Last week, we met Katie Timp who shared her father’s ALS diagnosis.  This week, Katie offers more of her family’s journey with this illness.

As you may recall from last week, Katie received a graduate school scholarship that contractually bound her to remain in New York City upon graduation.  Faced with her father’s diagnosis, she had a difficult decision to make.

All Roads Lead Back Home, Part II – A Guest Post by Katie Timp

I looked into the scholarship contract and realized that if I defaulted, I would have to pay back the entire scholarship within a year’s time.  How could I ever do this?

I spoke with the NYC Department of Education director of the scholarship and she was wonderful in understanding the situation. They allowed me to pay back the amount over six years with no interest. Bright rays were beginning to appear through the dark cloud that had been hovering over me since I heard the news of my Dad’s diagnosis. My Dad would later call these things “Silver Linings.

A second Silver Lining for me occurred when I received a job offer with Wise County (Virginia) Public Schools to be an occupational therapist before they even met me! So, I had a job, found an apartment to rent that was about 10 minutes from my parents’ home, and boarded the plane to fly back home.

It has been a little over a year since I have returned home. It has been a roller coaster of emotions, trials and tribulations, and immense amounts of support from all angles.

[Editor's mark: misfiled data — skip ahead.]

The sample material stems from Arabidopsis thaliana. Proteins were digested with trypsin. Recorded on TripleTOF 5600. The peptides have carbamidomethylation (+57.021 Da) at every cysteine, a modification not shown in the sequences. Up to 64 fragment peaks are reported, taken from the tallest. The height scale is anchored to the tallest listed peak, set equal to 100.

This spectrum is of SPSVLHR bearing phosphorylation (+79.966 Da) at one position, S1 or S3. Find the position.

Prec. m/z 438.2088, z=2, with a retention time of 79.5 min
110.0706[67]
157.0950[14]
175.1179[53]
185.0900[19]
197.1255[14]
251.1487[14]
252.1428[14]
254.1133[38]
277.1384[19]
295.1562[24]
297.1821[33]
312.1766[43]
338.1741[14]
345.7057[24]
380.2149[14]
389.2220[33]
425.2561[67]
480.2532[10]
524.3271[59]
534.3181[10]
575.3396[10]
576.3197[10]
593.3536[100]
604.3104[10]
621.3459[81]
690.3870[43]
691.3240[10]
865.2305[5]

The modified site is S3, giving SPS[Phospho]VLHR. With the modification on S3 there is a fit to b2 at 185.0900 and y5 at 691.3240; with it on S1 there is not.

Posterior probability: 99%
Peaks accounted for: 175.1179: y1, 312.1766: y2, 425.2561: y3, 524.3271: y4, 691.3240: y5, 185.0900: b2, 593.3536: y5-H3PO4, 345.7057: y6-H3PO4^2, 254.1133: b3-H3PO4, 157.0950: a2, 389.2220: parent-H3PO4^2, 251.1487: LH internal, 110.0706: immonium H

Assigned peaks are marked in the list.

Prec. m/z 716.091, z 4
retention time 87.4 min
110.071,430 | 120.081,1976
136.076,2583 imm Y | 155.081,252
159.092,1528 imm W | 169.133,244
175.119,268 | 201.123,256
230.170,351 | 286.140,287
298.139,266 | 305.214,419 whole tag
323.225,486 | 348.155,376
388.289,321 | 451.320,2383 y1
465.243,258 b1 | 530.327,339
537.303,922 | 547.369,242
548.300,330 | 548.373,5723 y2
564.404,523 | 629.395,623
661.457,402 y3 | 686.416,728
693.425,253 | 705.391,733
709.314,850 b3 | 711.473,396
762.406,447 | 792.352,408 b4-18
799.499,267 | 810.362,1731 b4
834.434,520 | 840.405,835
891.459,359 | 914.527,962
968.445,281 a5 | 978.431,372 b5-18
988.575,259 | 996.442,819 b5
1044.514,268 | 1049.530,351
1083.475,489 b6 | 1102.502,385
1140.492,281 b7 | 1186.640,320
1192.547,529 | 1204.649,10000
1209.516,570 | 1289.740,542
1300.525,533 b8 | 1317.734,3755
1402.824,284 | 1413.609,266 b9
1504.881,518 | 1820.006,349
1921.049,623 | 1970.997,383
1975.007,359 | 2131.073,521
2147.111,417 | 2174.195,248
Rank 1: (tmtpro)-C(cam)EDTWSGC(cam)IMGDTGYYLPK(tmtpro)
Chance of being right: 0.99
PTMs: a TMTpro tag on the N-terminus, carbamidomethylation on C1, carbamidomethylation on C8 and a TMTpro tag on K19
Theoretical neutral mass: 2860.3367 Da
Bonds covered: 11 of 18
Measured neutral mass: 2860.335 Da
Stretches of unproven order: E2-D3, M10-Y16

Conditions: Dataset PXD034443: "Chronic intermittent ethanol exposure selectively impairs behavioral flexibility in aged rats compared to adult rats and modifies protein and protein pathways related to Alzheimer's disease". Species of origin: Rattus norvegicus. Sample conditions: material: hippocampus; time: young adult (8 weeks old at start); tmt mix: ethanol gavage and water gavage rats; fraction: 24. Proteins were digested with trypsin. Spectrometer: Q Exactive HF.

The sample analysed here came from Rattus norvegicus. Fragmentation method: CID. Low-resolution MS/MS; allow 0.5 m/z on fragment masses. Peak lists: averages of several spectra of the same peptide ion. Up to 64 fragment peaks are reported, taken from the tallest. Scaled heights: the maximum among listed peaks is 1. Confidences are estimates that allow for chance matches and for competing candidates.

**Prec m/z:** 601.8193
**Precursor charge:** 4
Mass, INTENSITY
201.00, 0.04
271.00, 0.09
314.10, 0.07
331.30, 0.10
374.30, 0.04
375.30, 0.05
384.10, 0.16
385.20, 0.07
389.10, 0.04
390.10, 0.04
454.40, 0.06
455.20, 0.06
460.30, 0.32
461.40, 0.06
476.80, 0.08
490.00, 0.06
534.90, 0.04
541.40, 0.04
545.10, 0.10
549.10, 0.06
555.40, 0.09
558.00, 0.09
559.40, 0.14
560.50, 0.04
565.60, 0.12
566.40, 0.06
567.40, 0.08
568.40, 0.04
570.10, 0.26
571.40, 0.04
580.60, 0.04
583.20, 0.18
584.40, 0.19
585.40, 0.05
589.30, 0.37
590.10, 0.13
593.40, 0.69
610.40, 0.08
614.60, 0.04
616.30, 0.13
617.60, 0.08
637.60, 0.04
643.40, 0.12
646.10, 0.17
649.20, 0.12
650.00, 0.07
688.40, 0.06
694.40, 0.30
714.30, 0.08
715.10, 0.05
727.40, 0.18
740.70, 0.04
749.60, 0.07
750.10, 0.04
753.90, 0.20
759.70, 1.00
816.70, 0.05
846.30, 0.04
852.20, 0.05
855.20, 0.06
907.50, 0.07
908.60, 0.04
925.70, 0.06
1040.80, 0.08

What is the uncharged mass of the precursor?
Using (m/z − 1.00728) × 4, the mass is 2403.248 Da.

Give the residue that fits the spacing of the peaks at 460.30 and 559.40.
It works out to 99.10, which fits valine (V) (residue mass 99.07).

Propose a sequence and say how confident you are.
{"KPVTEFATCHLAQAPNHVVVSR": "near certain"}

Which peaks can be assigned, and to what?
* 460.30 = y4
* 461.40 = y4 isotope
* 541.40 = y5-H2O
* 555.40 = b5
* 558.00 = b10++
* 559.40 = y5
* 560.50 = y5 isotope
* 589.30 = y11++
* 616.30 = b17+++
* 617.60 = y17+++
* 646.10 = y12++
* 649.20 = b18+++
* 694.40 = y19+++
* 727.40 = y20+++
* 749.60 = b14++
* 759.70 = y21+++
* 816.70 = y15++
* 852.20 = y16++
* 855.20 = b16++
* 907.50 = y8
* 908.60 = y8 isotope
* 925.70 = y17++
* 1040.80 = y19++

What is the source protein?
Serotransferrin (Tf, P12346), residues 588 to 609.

When first coming home, my Dad said to me, “I wonder what it will be like to not be able to hug you back?” I have carried this with me everyday and when I enter my parents house I ALWAYS give him the biggest hug I can.

I must help him transfer from his mobile wheelchair to the couch. I help him remove his shoes and socks because his is unable to reach down. He is not able to physically care for Beth like he has throughout her thirty years of life, which has been one of the most difficult things for him.

Instead of looking down and feeling hate and anger, we, as a family unit, have chosen to look forward in the most positive way possible.

Image 2Through this diagnosis, my family has created Team Timp. We came up with four important words that I focus on each day to help me in one way or another:





My Dad has begun motivational speaking at churches, civic groups, high schools, and other organizations to share his story. He is sharing the positive perspective of what fighting ALS looks like.

I was fortunate enough to be the team captain of Team Timp in the 2012 Walk to Defeat ALS in the Tri-Cities, Tennessee which is the closest local chapter to Bristol, VA. Team Timp raised $33,500 towards ALS research, medical supplies and equipment for patients, and overall support to help families dealing with this horrible disease. Through my Dad’s speaking opportunities and fundraising efforts we have raised a total of more than $90,000 to go towards Emory University ALS center* where my Dad is receiving treatment to hopefully find a cure for this disease.

Image 4

Team Timp

* * * * * * *

Next week, Katie discusses difficult conversations and feelings surrounding her father’s condition.  Thanks again to Katie and the Timp family for sharing their thoughts with us.

*If Katie’s story has moved you and you’d like to make a donation in honor of Phil Timp to the Emory ALS Center, visit here.

2 Responses to “The Caregiver Series : “All Roads Lead Back Home” Part II”

  1. on 11 Feb 2013 at 10:18 amhot Nai Nai

    Thanks again. Your words and attitude are inspirational.

  2. on 11 Feb 2013 at 11:04 amSusan

    Thank you for your inspiration and sharing your story of your Dad’s illness. My mom is also in a wheelchair and our family has had to rally around her as yours have rallied around your dad. There are many “silver linings” and blessings, the best of which is the treasured time we have with them in their last years. Blessings to you and your family, Katie!

Trackback URI | Comments RSS

Leave a Reply